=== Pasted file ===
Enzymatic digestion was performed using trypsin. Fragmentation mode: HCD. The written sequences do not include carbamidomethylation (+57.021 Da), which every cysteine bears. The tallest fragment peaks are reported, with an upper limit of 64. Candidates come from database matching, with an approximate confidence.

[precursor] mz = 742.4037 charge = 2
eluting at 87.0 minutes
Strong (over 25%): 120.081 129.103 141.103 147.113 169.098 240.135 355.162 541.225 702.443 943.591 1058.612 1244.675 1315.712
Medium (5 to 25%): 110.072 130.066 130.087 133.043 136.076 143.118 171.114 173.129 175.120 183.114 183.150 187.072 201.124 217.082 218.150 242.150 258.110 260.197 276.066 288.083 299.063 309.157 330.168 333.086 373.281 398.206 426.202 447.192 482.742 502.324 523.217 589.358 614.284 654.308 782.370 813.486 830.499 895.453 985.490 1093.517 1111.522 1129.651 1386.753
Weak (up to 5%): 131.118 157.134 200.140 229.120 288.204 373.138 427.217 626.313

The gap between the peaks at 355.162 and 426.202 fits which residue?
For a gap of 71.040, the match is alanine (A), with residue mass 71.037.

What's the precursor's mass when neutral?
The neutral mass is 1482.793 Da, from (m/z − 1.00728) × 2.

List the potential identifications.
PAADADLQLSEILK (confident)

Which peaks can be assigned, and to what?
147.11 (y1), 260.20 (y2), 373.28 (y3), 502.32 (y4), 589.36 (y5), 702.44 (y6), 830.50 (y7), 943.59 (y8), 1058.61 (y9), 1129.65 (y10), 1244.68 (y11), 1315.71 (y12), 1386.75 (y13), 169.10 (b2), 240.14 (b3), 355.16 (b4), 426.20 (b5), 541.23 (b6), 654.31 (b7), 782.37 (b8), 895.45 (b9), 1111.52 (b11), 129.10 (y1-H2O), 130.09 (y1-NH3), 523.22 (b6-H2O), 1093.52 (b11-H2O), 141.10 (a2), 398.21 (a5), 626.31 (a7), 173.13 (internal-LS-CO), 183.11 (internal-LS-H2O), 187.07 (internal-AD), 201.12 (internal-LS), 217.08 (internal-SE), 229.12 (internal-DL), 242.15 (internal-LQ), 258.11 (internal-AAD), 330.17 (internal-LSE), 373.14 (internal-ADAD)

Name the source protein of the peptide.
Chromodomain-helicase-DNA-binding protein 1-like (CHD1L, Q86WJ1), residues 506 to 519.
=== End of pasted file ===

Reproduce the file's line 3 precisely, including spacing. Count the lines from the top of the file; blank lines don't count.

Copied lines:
eluting at 87.0 minutes